Industrial Tourism Tokyo Japan
It’s an oft-overlooked fact that Tokyo is a city by the sea, and to be honest, it’s easily done. Visitors to the world’s largest urban area spend most of their time trying to keep from drowning in an ocean of metropolitan pleasures that encompass the mad kaleidoscope of rabid consumerism, zen artistic minimalism, ancient tradition, world-class gluttony, and outright sleaze! Catching an ocean breeze and feeding the gulls seems to be the last thing on most people’s minds.
Whilst there are pockets of entertainment on Tokyo’s shores, the landscape is largely dominated by a positively dystopian tract of industry, particularly around the Kawasaki area. A frightening amount of the world’s shall we say, stuff, is made, forged, spawned, packaged, loaded and shipped off from this area. Depending on your predisposition, it’s a sight that is as likely thrill as it is appalling.
Those who find it a thrill have spawned something of a trend in recent years. A trend that has come to be known as kojou moe – factory obsession. What began as a group of industrial fetishists, has evolved into a genuine pastime, replete with social media fan pages and fully regulated tours around industrial zones, often in a boat. If you’re looking to experience a side of Tokyo that most visitors are likely never to see, this might just be for you. Some light research will turn up packages that’ll set you back around $40. Tours are generally held at night, ‘cause let’s face it, who wants to look at spewing chimneys in broad daylight?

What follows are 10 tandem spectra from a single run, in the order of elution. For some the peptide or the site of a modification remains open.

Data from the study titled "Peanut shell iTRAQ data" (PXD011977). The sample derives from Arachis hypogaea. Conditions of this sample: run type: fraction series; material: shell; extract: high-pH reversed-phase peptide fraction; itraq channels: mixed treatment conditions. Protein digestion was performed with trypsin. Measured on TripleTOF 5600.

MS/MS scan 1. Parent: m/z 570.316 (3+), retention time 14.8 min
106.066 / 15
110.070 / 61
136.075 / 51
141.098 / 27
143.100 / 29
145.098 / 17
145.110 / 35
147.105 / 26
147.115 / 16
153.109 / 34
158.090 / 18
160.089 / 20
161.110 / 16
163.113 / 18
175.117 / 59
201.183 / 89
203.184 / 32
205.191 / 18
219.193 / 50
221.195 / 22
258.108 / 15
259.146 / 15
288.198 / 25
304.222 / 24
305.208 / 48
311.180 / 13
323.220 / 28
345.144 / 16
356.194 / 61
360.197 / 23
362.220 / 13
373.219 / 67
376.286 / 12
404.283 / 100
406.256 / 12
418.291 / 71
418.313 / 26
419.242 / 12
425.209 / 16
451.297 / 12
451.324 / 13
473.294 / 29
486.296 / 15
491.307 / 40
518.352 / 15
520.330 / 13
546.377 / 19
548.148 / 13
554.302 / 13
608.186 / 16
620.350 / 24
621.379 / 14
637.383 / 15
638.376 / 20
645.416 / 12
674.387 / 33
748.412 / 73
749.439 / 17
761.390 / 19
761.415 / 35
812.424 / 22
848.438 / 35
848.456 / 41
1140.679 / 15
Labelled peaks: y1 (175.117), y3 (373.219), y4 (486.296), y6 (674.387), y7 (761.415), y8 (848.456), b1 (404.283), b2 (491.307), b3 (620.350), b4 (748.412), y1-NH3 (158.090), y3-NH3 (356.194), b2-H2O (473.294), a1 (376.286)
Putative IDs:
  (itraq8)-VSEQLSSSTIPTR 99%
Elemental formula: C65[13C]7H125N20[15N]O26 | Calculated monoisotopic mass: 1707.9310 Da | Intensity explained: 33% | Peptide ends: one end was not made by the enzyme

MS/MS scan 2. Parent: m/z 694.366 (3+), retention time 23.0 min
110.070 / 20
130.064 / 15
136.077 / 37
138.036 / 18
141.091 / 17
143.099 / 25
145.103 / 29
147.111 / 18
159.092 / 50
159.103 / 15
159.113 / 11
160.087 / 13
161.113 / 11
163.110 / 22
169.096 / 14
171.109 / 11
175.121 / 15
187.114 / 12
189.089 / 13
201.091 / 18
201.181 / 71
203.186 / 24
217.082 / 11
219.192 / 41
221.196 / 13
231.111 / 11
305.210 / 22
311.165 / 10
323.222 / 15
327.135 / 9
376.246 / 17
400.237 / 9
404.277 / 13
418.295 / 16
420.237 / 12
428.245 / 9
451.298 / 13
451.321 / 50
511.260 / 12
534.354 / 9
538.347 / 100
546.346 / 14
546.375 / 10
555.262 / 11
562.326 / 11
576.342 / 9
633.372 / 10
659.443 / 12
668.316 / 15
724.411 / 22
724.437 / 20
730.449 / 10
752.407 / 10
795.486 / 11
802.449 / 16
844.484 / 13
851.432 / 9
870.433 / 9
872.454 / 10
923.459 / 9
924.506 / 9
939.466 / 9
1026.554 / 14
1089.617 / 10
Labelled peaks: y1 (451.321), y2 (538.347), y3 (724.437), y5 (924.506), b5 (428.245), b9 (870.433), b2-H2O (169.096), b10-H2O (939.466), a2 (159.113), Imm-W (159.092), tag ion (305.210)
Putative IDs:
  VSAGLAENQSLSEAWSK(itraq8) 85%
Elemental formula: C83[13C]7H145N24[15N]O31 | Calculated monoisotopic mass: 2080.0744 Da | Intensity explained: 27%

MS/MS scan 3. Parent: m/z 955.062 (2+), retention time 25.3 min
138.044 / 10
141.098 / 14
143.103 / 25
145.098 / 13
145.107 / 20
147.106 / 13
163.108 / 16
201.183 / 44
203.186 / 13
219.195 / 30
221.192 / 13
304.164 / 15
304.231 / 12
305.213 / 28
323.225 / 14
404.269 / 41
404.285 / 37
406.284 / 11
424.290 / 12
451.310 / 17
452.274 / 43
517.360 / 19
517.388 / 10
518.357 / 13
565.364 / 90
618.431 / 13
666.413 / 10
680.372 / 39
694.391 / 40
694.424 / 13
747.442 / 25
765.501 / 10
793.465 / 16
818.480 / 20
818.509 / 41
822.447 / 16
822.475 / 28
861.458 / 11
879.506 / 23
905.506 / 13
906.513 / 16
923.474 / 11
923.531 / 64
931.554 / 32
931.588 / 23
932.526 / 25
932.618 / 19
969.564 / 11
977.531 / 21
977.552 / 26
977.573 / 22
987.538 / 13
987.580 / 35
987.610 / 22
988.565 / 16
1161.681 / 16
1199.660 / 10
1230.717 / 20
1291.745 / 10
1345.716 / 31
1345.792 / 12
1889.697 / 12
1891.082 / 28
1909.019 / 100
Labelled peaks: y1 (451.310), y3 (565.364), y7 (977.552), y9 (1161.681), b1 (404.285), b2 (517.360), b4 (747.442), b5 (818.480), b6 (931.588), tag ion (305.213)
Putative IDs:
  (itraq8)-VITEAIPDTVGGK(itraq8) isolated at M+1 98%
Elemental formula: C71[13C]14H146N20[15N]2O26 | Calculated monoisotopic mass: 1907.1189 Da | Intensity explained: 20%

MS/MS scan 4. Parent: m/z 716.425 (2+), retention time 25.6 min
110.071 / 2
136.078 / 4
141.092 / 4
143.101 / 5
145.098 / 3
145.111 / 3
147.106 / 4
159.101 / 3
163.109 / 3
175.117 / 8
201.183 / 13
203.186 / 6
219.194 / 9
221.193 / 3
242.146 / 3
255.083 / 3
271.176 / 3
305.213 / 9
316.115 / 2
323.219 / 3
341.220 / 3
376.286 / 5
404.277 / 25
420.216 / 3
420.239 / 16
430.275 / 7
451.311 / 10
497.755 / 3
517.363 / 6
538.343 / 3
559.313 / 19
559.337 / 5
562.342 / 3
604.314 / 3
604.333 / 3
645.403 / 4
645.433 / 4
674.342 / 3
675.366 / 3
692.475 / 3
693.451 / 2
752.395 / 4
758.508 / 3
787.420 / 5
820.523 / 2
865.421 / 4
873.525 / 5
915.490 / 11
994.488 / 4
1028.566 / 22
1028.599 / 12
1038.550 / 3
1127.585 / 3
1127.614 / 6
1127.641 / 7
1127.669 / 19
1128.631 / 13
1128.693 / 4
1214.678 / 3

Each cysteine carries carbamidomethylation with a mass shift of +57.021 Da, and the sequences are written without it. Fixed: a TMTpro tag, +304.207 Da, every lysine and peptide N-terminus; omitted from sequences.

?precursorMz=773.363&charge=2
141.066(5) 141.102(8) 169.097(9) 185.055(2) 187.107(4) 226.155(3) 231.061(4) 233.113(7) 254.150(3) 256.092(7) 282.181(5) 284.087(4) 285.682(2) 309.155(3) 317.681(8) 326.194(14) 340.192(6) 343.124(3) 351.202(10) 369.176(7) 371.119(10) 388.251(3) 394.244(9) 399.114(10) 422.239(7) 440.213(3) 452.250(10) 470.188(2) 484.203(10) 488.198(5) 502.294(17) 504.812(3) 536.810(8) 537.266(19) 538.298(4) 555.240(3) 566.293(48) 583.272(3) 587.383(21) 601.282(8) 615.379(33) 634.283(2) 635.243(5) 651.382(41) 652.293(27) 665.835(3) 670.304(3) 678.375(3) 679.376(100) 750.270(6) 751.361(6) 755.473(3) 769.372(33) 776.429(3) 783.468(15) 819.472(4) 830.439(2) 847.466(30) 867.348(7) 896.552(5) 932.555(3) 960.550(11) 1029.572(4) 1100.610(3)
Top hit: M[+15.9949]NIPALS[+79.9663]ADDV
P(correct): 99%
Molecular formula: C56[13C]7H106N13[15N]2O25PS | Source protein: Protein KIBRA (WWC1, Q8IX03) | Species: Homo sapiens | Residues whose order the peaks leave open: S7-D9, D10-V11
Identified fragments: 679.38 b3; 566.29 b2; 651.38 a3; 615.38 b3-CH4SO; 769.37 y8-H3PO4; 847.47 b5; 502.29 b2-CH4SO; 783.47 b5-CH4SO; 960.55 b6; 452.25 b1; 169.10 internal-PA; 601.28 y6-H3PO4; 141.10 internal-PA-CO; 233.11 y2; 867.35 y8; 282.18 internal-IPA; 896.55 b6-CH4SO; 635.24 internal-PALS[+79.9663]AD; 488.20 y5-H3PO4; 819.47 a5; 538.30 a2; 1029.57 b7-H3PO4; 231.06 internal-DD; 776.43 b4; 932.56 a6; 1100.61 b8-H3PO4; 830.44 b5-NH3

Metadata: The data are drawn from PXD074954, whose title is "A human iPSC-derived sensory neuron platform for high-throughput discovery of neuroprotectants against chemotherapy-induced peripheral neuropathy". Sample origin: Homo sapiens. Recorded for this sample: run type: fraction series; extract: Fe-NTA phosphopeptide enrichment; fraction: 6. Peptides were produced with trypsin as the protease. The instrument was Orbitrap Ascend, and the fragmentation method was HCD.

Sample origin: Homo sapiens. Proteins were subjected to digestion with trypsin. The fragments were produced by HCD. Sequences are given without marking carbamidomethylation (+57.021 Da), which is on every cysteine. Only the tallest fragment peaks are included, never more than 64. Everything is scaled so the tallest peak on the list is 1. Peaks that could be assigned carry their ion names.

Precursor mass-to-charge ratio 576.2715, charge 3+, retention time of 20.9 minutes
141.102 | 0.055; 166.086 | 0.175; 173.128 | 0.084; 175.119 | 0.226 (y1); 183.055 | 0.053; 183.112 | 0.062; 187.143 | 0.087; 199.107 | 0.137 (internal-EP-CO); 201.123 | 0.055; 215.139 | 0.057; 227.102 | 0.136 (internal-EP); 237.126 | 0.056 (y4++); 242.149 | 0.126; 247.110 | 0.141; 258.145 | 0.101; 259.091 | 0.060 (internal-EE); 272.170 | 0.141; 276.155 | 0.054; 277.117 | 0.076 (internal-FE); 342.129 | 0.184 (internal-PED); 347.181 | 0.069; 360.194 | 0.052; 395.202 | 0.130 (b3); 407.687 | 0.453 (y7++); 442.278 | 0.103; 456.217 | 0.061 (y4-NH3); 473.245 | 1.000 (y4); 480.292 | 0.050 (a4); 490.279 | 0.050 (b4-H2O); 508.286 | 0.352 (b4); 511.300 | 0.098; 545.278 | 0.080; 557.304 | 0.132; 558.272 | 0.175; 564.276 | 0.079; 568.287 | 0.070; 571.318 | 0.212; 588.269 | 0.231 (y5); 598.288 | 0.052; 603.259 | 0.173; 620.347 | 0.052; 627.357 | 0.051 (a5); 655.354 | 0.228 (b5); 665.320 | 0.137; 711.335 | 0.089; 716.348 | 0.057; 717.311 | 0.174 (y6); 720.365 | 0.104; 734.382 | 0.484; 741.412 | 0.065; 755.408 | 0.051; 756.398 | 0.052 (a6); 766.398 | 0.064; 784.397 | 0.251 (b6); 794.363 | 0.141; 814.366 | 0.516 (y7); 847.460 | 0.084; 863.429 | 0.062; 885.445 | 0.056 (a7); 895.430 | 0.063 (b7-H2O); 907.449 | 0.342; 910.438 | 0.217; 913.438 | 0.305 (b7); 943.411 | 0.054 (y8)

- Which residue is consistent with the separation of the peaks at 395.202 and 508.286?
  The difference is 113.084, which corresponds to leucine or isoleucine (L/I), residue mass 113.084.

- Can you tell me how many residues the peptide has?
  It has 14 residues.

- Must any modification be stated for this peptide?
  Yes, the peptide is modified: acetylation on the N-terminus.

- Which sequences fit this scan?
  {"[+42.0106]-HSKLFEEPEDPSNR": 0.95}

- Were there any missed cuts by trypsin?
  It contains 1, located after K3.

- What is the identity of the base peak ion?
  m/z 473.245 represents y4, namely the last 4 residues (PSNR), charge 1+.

Koujou moe has its roots in a seminal photography book put together by Ken Ohyama and Tetsuo Ishii. Published in 2007, the book entitled Koujou Moe F was something of a pioneer in bringing to light the potential aesthetic appeal of Tokyo’s bay area industrial architecture.
Despite company insiders losing sleep over the prospect of unwitting oglers unearthing industrial skullduggery, the cult industry of koujou moe continues to grow. One can now find tours around industrial zones throughout the nation.